Vanderbilt Law Review

Article Title



Thomas A. Cowan

First Page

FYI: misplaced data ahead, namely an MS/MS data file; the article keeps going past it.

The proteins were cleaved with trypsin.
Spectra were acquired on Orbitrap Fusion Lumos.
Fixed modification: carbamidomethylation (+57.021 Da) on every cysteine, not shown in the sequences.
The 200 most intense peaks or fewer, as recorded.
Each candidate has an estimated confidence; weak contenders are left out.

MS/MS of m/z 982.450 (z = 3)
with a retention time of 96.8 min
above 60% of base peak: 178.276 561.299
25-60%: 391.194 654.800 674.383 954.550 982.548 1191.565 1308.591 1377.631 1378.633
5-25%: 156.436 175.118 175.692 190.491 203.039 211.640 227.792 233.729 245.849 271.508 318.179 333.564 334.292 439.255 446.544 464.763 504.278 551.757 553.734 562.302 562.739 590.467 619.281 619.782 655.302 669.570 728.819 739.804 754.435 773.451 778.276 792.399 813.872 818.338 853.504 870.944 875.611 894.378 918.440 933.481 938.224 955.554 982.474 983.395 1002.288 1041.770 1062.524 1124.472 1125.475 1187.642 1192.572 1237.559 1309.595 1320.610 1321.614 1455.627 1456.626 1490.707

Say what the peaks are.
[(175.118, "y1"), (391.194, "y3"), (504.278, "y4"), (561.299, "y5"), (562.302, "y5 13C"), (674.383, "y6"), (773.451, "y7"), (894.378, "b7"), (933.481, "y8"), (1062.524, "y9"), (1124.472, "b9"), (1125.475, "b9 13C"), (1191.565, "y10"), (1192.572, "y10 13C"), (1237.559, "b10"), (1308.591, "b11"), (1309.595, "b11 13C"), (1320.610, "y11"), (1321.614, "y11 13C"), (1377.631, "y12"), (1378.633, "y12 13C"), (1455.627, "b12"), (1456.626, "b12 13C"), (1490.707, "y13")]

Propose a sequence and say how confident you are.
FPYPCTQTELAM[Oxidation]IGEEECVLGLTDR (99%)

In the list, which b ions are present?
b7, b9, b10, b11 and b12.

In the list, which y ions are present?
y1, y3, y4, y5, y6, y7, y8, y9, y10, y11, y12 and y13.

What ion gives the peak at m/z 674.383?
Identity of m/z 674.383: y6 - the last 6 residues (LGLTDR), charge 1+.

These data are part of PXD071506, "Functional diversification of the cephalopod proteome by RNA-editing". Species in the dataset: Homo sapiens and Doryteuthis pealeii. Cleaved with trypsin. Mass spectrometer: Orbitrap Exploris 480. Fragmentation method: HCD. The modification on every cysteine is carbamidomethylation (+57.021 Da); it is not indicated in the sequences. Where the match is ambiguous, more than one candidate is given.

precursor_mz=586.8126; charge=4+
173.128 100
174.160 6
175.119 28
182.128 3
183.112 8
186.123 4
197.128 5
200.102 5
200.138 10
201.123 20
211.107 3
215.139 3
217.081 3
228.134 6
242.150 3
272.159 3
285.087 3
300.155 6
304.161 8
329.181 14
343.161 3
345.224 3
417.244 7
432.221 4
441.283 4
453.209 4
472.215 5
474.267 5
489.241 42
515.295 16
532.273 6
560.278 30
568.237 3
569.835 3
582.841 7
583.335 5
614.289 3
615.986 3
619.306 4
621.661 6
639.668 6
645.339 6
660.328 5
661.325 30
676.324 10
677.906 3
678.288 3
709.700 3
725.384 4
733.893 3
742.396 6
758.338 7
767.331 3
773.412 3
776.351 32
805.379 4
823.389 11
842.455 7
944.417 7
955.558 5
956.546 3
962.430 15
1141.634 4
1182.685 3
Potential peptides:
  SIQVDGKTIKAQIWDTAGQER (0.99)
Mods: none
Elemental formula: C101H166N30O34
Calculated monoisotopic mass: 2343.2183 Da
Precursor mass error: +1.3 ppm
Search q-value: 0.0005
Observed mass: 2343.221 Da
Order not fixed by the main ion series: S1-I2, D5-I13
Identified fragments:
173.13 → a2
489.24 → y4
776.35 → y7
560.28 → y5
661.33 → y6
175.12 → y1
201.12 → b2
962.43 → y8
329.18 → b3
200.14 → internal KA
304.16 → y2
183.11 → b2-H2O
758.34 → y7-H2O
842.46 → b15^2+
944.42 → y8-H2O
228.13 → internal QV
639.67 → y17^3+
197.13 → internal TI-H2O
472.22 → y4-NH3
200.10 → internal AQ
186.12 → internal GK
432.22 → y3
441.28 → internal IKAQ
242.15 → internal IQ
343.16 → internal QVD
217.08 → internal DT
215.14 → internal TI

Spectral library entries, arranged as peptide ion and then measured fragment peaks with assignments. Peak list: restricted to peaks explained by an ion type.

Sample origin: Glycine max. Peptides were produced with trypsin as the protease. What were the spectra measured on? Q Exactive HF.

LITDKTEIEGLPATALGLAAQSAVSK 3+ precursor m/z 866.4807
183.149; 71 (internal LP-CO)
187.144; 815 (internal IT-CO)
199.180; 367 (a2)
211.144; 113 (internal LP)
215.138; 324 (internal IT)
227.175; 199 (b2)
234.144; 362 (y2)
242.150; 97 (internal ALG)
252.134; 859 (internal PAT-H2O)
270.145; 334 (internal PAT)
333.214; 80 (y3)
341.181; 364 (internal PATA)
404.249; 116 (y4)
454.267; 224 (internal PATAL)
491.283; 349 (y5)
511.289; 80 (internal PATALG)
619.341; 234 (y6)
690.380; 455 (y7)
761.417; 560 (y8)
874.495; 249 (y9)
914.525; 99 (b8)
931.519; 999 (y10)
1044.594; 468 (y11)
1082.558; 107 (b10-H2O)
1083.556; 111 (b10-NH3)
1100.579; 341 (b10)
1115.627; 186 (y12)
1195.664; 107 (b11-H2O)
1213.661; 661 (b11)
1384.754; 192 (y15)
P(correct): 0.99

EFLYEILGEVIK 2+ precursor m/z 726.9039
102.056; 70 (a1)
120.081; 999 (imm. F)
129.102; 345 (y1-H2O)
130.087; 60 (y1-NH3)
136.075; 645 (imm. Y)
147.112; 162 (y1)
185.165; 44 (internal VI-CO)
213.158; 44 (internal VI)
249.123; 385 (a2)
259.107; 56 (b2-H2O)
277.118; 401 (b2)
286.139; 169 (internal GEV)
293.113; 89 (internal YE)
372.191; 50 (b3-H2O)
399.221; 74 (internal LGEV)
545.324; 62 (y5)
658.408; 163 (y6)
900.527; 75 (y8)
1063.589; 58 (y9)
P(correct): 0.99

I find that the attempt to assess Nietzsche's value to contemporary jurisprudence is fraught with extreme difficulty. Not only was Nietzsche perhaps the most controversial figure in the history of ideas:' this might have happened to one whose message was simple.But in Nietzsche's case the ideas themselves are highly controversial, paradoxical and even "immoral." Like every great thinker Nietzsche was more provocative to his enemies than to his friends. His enemies took their revenge by burying him under a deluge of refutation and abuse. Apparently Nietzsche was guilty of what might be called the crime of "universal treason." He gave aid and comfort to all warring factions of mankind. The result is that he who writes about Nietzsche is likely to do nothing but add to the confusion.